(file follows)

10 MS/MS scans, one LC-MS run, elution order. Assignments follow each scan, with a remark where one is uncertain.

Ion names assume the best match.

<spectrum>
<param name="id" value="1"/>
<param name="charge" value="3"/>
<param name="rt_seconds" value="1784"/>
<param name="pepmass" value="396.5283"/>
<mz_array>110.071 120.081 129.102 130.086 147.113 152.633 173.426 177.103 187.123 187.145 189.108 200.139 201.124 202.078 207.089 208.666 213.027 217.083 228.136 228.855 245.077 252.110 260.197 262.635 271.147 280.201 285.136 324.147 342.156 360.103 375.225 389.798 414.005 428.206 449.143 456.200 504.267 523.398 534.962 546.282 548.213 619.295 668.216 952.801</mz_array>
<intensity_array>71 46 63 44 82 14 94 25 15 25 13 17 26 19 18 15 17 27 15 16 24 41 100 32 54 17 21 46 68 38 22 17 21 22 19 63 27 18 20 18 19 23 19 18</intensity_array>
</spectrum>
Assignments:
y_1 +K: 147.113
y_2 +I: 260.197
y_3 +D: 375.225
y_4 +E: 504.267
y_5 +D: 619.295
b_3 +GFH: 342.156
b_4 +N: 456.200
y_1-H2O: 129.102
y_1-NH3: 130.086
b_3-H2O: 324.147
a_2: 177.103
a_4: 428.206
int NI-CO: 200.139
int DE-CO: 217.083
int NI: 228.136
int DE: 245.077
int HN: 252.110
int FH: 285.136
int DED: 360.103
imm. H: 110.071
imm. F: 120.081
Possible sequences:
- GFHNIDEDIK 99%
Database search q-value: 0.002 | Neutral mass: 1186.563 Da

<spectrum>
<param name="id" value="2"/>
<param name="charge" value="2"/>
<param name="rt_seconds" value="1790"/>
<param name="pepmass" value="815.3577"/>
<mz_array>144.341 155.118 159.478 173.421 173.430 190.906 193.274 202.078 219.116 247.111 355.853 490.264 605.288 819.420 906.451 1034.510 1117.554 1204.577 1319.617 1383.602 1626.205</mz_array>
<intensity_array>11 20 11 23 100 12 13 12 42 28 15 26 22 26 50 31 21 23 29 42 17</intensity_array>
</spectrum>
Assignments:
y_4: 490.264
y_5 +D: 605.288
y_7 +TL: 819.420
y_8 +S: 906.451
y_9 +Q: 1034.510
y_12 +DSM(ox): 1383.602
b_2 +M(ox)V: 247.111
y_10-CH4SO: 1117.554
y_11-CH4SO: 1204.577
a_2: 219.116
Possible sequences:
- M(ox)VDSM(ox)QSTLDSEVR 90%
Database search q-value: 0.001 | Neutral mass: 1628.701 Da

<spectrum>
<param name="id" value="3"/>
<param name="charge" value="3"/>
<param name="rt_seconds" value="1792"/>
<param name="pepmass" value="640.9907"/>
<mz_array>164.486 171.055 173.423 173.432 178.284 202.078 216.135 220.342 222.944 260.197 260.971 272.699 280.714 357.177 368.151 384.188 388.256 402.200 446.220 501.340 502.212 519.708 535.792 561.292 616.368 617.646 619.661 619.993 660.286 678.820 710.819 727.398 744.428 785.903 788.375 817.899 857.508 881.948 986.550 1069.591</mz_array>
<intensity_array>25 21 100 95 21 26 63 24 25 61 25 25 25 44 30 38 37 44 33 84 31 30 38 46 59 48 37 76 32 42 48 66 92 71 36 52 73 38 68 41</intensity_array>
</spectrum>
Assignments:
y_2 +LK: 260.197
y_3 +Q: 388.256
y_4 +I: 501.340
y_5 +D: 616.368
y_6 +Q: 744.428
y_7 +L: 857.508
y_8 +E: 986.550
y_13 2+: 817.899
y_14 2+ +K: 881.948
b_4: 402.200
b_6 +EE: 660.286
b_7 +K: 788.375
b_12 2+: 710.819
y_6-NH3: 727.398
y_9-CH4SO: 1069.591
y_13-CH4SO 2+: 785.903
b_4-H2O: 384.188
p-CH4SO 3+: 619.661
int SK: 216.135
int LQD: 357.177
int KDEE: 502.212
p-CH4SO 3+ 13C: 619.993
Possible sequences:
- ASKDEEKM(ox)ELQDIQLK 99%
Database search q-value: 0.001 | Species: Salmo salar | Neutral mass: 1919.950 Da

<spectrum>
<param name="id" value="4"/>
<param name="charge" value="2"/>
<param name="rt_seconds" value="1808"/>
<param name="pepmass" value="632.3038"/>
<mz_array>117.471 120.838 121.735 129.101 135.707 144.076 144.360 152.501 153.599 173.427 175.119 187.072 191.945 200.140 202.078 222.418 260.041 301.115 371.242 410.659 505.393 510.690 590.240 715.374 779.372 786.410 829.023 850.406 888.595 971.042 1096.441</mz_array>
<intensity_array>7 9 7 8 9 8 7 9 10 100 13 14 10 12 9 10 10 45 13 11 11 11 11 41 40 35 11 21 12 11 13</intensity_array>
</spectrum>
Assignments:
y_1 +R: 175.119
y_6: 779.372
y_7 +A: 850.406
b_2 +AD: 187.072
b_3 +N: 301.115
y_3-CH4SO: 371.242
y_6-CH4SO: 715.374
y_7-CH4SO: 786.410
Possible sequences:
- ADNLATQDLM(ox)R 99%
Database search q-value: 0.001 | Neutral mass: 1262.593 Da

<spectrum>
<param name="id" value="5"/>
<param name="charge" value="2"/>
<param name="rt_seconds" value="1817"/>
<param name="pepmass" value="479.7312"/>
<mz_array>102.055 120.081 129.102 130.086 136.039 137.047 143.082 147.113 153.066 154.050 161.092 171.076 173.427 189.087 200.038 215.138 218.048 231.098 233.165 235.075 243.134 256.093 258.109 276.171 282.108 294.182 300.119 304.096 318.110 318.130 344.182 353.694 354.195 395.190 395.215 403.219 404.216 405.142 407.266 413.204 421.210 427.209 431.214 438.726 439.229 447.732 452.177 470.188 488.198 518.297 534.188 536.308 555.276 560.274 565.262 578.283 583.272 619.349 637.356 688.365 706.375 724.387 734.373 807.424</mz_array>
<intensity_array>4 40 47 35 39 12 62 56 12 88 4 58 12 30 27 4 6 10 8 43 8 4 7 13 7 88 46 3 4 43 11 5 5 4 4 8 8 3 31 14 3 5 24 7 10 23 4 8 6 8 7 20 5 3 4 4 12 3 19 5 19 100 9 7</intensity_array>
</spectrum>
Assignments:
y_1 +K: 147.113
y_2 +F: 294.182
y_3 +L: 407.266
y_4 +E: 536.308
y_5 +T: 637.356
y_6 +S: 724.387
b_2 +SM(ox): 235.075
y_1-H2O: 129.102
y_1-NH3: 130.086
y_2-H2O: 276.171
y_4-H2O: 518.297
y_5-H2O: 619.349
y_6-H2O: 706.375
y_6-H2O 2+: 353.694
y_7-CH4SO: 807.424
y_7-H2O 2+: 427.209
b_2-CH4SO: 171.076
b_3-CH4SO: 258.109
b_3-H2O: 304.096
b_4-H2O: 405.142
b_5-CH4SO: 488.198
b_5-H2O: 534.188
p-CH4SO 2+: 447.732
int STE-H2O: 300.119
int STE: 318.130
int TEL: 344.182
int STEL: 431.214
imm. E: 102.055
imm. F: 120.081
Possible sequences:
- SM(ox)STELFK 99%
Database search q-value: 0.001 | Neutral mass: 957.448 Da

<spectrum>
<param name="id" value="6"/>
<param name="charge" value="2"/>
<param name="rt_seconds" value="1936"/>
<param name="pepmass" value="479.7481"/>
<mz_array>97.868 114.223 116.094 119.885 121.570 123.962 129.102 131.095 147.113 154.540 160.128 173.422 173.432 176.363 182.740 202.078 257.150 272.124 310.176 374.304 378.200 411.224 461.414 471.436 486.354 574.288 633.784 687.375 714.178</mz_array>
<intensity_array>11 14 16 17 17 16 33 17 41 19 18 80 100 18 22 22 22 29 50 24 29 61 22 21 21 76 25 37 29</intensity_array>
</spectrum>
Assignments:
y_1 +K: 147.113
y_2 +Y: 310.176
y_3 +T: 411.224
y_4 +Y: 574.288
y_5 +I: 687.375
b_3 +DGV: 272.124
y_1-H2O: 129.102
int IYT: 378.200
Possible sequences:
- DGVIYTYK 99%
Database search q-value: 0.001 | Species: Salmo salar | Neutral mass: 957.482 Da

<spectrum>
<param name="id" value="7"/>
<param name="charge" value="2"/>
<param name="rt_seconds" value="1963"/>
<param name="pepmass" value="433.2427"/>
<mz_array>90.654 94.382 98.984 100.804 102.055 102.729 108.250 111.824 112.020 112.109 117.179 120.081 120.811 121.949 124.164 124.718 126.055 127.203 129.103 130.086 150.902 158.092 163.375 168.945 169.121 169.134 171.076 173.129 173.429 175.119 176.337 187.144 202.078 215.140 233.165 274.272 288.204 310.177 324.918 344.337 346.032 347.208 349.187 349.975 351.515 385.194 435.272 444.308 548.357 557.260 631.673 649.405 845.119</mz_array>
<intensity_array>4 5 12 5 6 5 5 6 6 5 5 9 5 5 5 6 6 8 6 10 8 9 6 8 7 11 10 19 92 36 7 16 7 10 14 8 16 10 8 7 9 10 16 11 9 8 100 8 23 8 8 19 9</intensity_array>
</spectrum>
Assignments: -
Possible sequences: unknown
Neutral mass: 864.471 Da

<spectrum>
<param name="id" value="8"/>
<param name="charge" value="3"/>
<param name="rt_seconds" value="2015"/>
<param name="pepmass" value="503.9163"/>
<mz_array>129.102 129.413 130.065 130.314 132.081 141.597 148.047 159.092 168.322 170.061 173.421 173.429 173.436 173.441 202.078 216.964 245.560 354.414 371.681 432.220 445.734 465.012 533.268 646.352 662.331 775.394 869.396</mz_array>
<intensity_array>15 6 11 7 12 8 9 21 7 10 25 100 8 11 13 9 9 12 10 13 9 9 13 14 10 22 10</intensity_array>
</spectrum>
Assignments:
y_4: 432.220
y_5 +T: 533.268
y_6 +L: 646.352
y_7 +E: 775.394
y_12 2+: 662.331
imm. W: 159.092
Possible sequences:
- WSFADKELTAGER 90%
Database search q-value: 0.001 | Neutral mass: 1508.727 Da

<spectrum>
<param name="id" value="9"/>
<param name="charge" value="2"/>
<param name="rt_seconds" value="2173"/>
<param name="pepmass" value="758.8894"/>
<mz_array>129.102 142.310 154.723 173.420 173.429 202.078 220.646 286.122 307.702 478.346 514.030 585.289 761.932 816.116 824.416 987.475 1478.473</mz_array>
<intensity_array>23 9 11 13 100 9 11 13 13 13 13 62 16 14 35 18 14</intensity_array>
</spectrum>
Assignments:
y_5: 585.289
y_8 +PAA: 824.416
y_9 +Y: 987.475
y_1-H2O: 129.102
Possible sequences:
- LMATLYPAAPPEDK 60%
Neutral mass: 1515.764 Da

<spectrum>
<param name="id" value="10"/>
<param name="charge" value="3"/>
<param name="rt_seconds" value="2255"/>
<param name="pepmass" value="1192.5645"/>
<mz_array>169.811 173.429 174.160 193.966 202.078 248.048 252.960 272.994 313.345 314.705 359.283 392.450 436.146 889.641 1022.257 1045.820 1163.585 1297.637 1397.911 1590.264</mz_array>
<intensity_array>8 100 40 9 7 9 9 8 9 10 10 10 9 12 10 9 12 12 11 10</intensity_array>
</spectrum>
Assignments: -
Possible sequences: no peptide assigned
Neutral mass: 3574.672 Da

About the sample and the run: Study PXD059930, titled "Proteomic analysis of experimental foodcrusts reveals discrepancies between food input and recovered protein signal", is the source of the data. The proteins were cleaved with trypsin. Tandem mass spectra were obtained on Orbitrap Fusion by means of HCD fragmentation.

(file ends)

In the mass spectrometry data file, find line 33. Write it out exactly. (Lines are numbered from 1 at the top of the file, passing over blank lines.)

Possible sequences: